Goodbye, Koji, we hardly knew you

Is the Uehara experiment over for good?

May 24, 2010|By Kevin Cowherd

So, the Koji Uehara era in Baltimore comes to another screeching halt, and this time it might be for good.

I say that because at some point Tuesday, the Orioles will probably place him on the disabled list with a right elbow strain.

Which means this will be the fourth time the 35-year-old reliever has been on the DL since signing a two-year, $10 million deal with the club before the start of last season.

And given how quickly he has healed in the past — let's face it, there are dead people who heal quicker — it could be a while before you see him pitch again in an Orioles uniform.

Everyone made a big deal — and rightfully so — about Uehara being the first Japanese-born player to play for the Orioles.

And maybe his signing will lead to other promising Japanese players wanting to come here. At least the pipeline is open now.

But otherwise you have to say the Koji deal has been one big, fat bust.

Let's face it, this is not just a pitcher who broke down occasionally with the Orioles.

No, this is a pitcher who has mostly stayed broken down during his career here, with only occasional bouts of healthiness.

He made only 12 starts last season because of injuries, going 2-4 with a 4.05 ERA and ending up on the DL twice with hamstring problems and elbow tendinitis.

This season, the Orioles moved him to the bullpen, hoping shorter stints on the mound would keep him healthier and more productive.

It didn't work.

He got hurt in spring training, straining his hamstring, and didn't join the Orioles until May 6.

From that point on, the Orioles used him cautiously — he pitched only five innings in six appearances — as the team tried to make sure he wouldn't break down again.

But that didn't work, either.

Now it looks like he's headed back to the DL.

"I don't know what to say except I feel terrible," Uehara said through his interpreter, Jiwon Bang.

He feels terrible?

How do you think the Orioles feel?

How do you think Dave Trembley feels?

OK, as of this writing, it looks like he'll keep his managing job — at least for a while. With the way this team is playing, I don't know whether that's a good thing or a bad thing for his emotional well-being.

But now he loses another reliever with his bullpen already depleted.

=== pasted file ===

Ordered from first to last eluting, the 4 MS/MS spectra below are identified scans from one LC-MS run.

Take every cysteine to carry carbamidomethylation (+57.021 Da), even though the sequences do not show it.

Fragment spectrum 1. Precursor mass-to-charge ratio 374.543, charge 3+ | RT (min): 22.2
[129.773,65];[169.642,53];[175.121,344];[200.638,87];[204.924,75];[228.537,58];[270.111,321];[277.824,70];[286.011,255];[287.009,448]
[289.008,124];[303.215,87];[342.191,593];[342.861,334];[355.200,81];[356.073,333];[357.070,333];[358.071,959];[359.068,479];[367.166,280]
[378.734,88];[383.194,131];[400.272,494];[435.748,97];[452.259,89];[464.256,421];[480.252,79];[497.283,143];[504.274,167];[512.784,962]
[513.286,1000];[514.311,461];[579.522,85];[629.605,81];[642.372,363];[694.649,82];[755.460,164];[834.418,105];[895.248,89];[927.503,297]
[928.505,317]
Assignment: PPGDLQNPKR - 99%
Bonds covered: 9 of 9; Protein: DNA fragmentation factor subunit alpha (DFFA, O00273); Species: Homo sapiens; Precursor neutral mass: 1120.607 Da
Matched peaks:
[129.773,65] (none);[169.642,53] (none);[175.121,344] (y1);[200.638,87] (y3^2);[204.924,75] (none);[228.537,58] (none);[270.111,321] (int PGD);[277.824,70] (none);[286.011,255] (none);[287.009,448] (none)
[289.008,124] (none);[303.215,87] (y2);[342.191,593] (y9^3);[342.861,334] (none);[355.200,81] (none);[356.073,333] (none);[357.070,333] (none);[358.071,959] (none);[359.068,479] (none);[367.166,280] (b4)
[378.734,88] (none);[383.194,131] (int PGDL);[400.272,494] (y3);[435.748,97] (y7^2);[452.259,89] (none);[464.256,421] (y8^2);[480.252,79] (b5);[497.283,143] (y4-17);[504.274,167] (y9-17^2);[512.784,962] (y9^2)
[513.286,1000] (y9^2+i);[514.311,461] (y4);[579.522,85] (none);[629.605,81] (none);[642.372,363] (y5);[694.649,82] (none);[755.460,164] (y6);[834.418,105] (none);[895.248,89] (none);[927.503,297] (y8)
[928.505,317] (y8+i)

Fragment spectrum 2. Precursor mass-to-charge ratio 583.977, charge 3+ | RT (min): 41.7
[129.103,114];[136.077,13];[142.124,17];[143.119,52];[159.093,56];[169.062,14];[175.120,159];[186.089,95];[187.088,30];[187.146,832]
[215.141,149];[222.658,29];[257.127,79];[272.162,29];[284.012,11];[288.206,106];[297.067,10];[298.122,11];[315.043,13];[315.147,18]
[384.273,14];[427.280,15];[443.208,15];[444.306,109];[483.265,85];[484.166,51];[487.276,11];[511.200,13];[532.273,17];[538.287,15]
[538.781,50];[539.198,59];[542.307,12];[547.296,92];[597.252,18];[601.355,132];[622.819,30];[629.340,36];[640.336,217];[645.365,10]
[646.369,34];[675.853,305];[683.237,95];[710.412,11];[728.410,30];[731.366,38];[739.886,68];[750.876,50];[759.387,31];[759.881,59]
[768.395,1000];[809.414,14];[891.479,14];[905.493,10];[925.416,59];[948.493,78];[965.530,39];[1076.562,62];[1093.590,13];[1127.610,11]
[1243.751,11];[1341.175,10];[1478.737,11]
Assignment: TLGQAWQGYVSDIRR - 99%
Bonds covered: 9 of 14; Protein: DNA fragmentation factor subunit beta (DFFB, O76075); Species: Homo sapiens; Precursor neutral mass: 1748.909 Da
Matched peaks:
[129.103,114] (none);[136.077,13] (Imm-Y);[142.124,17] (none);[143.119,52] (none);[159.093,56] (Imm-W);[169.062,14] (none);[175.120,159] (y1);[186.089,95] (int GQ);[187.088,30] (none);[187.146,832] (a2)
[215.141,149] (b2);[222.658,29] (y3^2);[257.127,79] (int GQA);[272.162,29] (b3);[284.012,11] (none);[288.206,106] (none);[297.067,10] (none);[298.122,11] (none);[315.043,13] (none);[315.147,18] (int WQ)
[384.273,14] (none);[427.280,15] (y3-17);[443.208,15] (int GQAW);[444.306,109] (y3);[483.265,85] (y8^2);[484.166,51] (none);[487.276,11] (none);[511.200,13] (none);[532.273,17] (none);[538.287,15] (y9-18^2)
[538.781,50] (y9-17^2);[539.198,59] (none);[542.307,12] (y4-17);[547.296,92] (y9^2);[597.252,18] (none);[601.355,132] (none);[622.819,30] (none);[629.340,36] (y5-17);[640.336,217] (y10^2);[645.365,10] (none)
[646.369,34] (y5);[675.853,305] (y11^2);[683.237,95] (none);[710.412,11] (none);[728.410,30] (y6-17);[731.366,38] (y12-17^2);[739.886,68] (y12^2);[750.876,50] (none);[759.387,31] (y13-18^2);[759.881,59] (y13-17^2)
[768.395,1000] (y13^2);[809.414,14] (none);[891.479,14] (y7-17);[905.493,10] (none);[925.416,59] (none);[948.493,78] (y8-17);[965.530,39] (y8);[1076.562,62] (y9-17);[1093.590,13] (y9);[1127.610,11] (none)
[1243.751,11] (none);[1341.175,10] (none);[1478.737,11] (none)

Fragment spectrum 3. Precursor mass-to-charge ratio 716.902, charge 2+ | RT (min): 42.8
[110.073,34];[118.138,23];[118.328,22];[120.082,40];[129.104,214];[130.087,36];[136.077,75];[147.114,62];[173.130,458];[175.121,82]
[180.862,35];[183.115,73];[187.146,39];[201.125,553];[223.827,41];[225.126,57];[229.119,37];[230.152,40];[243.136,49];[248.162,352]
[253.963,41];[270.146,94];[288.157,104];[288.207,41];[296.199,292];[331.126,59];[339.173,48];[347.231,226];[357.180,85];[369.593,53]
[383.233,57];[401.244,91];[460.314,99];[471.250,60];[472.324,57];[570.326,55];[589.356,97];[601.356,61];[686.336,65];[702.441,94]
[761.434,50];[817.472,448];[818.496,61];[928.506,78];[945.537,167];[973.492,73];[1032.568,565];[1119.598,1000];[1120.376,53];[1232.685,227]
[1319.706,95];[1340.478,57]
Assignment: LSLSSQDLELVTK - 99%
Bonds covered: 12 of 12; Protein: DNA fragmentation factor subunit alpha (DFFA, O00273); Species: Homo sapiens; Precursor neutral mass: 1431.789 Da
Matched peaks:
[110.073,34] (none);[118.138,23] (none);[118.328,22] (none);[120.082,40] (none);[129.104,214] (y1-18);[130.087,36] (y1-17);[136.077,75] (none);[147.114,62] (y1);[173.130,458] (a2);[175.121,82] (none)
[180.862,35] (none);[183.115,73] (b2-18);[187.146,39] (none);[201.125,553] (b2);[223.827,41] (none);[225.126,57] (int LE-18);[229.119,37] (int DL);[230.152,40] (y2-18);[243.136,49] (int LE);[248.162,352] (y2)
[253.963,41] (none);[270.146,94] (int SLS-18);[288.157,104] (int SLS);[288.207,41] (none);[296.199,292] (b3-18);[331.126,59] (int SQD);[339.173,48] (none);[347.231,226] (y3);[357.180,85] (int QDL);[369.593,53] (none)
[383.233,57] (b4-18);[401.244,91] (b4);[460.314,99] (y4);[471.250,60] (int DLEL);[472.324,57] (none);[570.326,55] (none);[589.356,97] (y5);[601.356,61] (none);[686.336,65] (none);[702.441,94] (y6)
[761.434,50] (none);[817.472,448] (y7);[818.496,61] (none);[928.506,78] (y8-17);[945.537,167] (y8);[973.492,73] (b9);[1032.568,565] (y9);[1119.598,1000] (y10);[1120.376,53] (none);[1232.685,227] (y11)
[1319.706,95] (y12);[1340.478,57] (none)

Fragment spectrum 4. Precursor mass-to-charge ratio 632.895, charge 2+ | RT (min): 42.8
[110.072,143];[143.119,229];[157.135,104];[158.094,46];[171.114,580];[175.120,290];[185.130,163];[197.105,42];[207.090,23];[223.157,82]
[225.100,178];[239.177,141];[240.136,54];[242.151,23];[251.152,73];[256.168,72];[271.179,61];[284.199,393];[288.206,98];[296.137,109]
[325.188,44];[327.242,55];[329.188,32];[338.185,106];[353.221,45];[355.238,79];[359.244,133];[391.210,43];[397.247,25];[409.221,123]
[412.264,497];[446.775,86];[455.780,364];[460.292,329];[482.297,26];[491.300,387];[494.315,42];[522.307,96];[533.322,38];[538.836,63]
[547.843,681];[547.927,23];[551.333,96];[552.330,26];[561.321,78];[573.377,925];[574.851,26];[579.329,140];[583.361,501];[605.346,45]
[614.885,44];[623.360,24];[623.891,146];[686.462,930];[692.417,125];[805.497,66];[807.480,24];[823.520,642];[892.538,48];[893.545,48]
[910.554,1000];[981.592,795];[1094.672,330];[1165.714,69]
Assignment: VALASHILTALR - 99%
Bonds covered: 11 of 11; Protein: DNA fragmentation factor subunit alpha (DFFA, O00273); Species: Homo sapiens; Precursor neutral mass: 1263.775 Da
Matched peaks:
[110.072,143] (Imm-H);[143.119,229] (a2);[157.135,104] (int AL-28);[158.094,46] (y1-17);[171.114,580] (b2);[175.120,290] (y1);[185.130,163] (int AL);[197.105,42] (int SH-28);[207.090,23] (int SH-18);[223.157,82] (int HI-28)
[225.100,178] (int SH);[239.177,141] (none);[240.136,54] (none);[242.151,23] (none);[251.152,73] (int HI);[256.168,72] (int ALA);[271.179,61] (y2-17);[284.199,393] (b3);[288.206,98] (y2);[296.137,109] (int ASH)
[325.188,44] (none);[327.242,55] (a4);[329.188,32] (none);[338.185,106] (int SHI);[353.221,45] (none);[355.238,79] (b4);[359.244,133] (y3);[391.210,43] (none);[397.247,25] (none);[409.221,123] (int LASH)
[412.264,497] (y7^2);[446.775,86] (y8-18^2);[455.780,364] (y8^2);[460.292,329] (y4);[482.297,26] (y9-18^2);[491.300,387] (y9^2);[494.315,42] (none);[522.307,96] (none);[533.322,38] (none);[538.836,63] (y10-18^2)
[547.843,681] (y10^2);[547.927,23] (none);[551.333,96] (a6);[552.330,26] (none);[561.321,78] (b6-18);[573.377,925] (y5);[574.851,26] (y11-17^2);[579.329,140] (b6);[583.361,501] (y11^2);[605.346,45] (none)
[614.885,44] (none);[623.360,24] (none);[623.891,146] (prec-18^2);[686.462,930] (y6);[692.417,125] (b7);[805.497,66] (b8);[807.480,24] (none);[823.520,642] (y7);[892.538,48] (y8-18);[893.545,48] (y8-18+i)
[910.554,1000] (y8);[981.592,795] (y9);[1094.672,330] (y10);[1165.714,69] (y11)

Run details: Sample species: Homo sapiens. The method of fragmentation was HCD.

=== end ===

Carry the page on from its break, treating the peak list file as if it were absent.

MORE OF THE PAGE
His closer, Michael Gonzalez, is on the DL. His emergency closer, Jim Johnson, is on the DL.

His backup emergency closer, Alfredo Simon, pulled up lame in Sunday's 4-3 loss to the Washington Nationals and will probably end up on the DL with a strained hammy, too.

Brian Roberts and Felix Pie are on the list, too. Pretty soon, there will be enough guys on the DL to get up a softball game.

I swear, sometimes I think the club's plan really isn't to fire Trembley.

Sometimes I think the plan is just to drive him crazy. Having one more reliever limp into the trainer's room might just do it.

"The timing of it couldn't come at a worse time for us," Trembley said Sunday. " I know this: What you don't need is another guy in the bullpen who throws one inning. You need someone who can give you multiple innings."

But that wasn't Uehara — not by a long shot.

In Texas last week, he seemed gassed after a 30-pitch outing in the Orioles' 4-3 loss to the Rangers, constantly taking his hat off and wiping his forehead on a night that wasn't that hot or humid.

Privately, the Orioles have expressed bafflement at Koji's lack of stamina and physical conditioning.

And they seem equally puzzled about his brittleness, although that can come with the territory when you're 35.

All in all, it wasn't what Trembley expected when the Orioles signed the guy, that's for sure.

"I really didn't have an inclination one way or the other" of what to expect, Trembley said. "All I knew was his history, and he pitched very well. That's what my expectation was, and that's what everyone's expectation was.

"He had pitched in top-flight games, international games, championship venues in Japan. He'd been Cy Young, an All-Star, he'd been the creme of the creme. I expected he'd give us innings."

But it didn't work out that way.

In fact, it didn't work out at all.

Listen to Kevin Cowherd on Tuesdays from 4 p.m. to 6 p.m. with Jerry Coleman on Fox 1370 AM Sports.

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